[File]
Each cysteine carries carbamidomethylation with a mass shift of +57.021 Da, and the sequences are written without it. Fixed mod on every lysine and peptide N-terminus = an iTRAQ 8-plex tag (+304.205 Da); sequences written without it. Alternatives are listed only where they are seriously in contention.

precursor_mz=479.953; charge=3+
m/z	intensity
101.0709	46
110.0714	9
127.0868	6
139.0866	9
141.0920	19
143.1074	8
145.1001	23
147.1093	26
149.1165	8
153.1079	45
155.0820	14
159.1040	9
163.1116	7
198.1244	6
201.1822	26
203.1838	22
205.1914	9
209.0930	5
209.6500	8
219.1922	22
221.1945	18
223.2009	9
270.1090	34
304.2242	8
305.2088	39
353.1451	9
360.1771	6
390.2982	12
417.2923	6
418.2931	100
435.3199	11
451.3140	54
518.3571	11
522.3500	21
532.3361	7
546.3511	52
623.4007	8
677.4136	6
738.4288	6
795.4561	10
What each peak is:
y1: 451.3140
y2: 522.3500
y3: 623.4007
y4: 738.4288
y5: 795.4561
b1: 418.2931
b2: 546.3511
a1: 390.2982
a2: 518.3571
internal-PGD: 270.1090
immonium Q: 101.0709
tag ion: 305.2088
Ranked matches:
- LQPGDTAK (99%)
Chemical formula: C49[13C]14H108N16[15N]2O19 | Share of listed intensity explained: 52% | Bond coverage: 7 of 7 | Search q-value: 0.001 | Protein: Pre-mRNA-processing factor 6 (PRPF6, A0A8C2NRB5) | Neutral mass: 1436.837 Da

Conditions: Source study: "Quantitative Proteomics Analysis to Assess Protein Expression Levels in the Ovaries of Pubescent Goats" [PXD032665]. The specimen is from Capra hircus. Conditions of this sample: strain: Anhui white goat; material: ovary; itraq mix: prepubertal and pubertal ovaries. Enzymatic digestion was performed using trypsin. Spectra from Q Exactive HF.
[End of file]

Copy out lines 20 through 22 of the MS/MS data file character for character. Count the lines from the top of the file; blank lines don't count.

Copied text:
205.1914	9
209.0930	5
209.6500	8